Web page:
Most of our message crafting is long since done, and in any case far less difficult, than getting our information to people. Better frames and messages and sound bites will not get us on the Sunday talk shows. More corporate friendly ones will, but there’s a difference. It’s a difference that’s further obscured when we try to imitate right-wing message framing, imagining that their messages succeed in the media simply because they’re better messages. Often they’re aired on the media because they fit the agenda of the owners of the media. And often they do not succeed anything like as well as the media itself tells us. After all, they do most of the polling. Most of our issues the media doesn’t do polls on. I haven’t even seen any polls on the bankruptcy bill. How many Americans want to create a new social class of permanent debt slaves to credit card companies? Somehow that’s less critical than who believes Michael Jackson is guilty.

A slight majority of Americans want the United States to get out of Iraq this year. But what if people were asked questions like these:

“Do you support large cuts in your state’s education budget in order to pay for a war on Iraq?” or

“Do you favor giving large government contracts in Iraq to corporations with criminal records, and do you favor not requiring any record of whether they do the work they’re paid for?”

Again, we don’t ask the questions. The owners ask the questions. The robber barons tell us what to think we think.

When labor does commission polls, it uses them not to determine what aspects of public thinking need to be changed through the provision of missing information. Rather it uses them to determine what positions labor needs to change to fit current public opinion. I went to a meeting at the AFL-CIO with lots of union communications staff, a strategy meeting months ago on Social Security. A pollster instructed the labor communicators on what to say and what not to say. The instructions were to play along with the pretense that Social Security is broken, but to focus on how Bush’s plan would make the problem worse.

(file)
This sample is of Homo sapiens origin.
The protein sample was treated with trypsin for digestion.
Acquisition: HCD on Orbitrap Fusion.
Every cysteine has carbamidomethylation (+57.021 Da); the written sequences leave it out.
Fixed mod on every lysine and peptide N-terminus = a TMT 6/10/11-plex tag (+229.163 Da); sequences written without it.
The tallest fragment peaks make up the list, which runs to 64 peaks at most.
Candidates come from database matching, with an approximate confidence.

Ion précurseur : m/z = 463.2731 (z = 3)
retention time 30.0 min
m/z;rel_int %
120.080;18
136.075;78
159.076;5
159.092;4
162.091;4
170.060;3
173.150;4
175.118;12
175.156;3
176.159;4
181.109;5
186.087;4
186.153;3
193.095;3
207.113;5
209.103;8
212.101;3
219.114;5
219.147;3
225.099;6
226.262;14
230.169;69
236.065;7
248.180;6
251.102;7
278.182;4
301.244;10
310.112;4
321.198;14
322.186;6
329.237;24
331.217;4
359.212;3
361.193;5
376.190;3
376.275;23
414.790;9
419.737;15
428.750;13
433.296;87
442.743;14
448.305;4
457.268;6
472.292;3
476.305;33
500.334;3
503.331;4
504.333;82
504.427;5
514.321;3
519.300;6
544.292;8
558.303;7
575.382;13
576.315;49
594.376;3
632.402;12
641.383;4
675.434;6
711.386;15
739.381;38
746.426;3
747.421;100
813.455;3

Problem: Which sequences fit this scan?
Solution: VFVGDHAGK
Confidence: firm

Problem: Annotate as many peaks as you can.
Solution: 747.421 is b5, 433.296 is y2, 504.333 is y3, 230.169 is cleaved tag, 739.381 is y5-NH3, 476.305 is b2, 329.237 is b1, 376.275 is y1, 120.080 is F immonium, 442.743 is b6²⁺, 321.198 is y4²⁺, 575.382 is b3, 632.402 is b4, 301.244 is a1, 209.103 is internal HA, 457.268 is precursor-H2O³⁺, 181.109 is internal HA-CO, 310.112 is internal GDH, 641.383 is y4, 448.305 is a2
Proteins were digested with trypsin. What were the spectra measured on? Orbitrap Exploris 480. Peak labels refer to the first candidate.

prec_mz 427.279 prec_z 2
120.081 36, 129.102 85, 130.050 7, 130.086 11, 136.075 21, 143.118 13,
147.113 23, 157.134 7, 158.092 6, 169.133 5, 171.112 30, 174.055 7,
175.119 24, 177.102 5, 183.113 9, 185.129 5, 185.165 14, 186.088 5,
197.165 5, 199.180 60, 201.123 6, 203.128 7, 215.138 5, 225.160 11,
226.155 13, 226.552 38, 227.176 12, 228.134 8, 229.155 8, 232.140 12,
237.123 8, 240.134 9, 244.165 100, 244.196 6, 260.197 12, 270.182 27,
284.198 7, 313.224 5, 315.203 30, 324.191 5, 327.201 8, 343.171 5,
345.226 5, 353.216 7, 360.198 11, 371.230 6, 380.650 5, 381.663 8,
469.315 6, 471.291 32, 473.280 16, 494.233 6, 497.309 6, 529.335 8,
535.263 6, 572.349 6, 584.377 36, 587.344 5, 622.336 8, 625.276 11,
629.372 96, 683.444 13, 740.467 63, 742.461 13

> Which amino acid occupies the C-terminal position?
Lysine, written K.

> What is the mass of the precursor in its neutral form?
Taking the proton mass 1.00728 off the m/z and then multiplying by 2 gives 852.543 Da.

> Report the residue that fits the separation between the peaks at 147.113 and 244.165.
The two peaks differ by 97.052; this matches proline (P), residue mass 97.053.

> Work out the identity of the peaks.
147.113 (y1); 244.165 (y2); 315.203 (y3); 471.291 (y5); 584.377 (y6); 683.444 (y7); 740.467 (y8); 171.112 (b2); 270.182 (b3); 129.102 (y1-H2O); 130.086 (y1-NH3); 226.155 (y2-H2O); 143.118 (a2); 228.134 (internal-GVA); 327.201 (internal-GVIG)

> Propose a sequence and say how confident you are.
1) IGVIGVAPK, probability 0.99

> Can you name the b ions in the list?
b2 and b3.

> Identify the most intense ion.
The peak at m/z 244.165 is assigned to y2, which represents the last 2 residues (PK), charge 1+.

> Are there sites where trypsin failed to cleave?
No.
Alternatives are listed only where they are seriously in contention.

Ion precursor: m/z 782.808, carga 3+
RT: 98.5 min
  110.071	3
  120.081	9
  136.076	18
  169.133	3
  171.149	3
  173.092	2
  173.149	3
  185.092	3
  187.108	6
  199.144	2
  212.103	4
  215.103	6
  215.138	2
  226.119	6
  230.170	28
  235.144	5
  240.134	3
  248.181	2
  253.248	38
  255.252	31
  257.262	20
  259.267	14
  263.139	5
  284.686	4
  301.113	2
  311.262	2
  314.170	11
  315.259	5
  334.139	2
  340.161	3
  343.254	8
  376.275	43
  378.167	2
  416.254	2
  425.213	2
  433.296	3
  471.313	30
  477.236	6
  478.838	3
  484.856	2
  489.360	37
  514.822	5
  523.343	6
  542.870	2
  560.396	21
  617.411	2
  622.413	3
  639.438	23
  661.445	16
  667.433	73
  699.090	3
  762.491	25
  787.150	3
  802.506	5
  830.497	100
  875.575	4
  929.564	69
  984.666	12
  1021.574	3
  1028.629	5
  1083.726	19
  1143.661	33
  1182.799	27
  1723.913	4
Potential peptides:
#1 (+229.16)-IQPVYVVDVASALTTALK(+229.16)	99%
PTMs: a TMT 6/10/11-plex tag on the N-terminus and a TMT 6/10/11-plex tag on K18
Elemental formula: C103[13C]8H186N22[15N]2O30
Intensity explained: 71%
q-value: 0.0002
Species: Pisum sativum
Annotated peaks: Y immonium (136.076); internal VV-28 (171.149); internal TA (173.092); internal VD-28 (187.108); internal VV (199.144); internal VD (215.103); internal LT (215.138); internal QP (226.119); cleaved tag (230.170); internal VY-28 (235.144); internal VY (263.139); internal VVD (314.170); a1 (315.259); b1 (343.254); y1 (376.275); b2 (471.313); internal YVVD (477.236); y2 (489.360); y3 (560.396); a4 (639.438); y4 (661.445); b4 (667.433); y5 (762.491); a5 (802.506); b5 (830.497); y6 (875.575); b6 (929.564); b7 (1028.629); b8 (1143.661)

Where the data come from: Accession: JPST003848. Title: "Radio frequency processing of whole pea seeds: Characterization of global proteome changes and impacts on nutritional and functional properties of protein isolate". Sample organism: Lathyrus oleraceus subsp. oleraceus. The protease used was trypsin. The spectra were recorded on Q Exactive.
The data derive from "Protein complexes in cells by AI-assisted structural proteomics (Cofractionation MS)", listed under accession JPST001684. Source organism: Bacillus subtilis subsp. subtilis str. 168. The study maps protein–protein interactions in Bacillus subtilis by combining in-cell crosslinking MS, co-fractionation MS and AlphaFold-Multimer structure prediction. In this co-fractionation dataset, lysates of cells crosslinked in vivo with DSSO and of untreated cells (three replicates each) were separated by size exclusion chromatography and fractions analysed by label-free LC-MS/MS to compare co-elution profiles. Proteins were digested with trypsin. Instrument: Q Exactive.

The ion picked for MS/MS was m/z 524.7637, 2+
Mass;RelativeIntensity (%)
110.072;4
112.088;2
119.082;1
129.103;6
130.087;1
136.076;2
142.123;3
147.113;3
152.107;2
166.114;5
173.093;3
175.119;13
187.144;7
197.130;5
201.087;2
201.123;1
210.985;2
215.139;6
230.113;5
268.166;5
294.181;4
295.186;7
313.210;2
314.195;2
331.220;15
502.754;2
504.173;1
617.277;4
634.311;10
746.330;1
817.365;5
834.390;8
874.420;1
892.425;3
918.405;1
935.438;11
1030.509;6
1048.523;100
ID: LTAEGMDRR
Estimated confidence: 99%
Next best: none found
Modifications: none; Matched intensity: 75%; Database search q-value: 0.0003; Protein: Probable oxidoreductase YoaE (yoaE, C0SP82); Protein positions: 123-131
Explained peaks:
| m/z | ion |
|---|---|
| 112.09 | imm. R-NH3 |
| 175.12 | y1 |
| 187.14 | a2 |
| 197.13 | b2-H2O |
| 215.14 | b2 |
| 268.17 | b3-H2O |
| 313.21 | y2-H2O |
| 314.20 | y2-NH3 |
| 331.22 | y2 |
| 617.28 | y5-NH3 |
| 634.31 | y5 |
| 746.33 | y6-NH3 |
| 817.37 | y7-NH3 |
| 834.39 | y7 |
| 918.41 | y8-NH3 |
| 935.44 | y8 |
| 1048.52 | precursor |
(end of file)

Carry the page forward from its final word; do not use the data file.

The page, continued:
This struck me as insane. If you won, you’d have blocked reform of a broken program. You’d also have missed a golden opportunity to denounce a dishonest administration as dishonest. Many in that meeting, including myself, ignored the advice and put out the message that Social Security is no more broken than Iraq was stockpiling weapons of mass destruction. Whether the Democrats on the hill will keep to this message remains to be seen.

I view our upside-down use of polling data and our self-flagellation over our poor messaging as symptoms of a slave mentality. We do not think of ourselves as in charge of our own destiny, as shapers of thought and action. We have not come to grips with the fact that the pirates of industry own the media and we do not.

Once we do come to grips with that, then I agree with Dave that we need to do better PR. I am not proposing that we shut corporate reporters out, as too many unions have long done. The corporate media’s coverage can range from absent or utterly atrocious to halfway useful. We need to push it in the right direction.

But doing so cannot be our focus. And we cannot continue being satisfied with the pathetic bones the media sometimes throws us.